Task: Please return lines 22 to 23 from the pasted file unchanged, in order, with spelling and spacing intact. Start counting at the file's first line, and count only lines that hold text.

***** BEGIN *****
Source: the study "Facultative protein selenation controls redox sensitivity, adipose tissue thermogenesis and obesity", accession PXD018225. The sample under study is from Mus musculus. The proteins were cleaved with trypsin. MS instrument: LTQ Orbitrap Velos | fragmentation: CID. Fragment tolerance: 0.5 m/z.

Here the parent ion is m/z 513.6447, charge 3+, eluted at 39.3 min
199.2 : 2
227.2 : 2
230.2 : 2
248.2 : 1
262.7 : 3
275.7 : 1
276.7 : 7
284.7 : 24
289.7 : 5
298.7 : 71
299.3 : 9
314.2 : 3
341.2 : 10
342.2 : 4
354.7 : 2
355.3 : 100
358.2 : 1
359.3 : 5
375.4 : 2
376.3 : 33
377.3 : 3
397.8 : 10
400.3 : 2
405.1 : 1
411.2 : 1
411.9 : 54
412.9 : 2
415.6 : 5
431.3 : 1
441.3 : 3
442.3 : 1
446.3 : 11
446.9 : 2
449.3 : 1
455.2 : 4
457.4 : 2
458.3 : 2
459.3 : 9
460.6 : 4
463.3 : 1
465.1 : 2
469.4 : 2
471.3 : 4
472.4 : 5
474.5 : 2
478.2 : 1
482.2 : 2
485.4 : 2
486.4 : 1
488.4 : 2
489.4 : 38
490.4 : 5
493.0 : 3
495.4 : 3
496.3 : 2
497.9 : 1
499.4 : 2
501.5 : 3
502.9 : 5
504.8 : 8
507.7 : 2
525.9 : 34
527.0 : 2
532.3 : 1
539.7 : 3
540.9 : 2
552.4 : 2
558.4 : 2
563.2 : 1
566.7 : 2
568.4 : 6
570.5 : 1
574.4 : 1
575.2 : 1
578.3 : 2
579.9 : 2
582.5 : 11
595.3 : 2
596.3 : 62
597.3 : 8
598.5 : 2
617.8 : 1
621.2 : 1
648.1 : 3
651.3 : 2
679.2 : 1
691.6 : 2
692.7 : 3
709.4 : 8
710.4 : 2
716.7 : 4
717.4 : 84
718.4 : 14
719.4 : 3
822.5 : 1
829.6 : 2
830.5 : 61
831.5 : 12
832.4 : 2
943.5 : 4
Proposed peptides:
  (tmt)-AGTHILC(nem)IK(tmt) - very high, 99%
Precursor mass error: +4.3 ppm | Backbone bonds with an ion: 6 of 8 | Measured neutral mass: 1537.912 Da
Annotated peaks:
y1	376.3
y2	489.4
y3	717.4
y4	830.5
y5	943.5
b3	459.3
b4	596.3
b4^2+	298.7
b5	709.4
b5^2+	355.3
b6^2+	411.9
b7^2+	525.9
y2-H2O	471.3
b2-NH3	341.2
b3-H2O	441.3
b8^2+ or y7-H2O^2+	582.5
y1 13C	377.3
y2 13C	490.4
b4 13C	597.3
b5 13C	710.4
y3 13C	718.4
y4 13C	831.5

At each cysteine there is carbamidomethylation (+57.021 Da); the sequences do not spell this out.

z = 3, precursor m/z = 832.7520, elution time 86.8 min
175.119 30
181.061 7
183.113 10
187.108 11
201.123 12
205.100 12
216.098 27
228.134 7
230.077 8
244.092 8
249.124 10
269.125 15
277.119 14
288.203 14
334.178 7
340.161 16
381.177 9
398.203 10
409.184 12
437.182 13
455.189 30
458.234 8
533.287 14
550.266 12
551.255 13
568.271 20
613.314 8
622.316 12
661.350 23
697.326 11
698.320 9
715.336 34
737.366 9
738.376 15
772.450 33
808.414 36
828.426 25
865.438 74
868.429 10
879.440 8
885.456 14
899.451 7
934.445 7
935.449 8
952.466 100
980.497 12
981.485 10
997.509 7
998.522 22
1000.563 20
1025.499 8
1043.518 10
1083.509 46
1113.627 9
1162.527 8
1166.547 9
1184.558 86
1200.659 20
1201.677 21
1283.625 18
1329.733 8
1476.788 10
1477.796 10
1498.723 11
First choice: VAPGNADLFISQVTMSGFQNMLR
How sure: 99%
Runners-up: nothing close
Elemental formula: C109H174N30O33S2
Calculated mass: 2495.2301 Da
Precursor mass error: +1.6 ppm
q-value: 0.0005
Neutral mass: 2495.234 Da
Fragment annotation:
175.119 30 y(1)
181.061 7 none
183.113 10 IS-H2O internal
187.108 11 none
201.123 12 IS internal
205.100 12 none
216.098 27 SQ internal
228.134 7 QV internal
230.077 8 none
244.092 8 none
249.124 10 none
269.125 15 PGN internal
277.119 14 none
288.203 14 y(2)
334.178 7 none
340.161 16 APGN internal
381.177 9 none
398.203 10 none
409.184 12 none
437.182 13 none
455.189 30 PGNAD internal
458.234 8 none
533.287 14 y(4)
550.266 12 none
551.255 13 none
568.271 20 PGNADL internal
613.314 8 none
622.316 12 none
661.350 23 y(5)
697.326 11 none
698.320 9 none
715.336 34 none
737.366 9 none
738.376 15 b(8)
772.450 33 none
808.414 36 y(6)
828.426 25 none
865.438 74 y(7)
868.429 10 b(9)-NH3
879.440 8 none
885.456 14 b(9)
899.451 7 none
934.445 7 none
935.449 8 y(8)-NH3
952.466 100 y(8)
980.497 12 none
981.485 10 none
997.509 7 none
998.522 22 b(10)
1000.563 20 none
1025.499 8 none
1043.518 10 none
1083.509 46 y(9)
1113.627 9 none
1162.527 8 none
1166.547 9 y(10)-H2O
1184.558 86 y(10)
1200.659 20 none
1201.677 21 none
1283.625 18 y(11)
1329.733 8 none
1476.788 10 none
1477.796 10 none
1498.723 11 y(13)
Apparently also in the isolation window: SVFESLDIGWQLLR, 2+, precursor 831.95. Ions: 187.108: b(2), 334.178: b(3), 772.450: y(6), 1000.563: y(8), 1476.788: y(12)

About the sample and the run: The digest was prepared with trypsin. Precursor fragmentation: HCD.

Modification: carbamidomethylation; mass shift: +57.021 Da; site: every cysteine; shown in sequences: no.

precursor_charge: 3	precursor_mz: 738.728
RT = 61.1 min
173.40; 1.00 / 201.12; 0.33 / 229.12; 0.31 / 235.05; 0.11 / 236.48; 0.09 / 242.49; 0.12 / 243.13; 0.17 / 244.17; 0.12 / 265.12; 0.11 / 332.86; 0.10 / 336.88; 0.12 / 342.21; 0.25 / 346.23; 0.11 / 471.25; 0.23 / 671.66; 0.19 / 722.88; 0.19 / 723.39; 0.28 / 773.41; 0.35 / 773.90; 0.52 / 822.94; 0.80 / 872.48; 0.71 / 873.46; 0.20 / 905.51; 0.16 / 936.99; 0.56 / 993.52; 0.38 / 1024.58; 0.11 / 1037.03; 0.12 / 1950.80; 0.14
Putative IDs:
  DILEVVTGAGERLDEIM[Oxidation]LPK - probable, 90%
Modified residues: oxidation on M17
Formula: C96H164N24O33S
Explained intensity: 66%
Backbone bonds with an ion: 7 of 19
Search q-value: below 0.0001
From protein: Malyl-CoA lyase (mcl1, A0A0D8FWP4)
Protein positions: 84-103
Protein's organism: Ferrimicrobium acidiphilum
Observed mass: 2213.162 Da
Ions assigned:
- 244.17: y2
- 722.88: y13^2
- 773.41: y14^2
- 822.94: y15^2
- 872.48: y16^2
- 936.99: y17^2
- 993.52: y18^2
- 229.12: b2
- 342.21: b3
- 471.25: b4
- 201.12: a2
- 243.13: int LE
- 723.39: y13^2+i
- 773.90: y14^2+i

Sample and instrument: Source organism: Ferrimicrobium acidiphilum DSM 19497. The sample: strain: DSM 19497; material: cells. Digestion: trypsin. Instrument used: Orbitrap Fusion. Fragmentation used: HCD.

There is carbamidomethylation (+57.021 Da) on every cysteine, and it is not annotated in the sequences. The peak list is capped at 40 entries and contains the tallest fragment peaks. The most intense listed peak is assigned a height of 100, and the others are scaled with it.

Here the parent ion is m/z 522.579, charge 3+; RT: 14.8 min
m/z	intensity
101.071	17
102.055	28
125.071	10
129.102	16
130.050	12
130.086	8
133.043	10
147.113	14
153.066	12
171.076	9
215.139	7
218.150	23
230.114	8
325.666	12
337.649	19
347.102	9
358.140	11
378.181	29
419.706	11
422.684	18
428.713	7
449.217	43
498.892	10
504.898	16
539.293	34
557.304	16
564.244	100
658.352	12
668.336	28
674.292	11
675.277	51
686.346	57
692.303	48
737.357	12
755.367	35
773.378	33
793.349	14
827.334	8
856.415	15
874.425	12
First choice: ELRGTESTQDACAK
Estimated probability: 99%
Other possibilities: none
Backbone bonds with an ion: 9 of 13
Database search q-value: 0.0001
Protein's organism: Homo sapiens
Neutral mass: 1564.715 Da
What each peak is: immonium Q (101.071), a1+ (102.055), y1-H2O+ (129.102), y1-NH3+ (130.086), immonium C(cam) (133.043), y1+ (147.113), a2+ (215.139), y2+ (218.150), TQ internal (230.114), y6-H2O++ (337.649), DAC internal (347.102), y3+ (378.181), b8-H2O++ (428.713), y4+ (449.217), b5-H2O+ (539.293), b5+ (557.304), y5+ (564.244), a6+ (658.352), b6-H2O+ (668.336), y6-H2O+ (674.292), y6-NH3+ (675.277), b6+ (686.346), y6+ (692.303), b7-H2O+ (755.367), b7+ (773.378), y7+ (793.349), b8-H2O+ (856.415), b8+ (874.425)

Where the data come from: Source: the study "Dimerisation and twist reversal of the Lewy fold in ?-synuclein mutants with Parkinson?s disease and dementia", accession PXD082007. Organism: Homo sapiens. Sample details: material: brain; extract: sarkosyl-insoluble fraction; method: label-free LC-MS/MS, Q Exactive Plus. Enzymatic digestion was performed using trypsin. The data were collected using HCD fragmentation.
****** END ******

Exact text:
376.3 : 33
377.3 : 3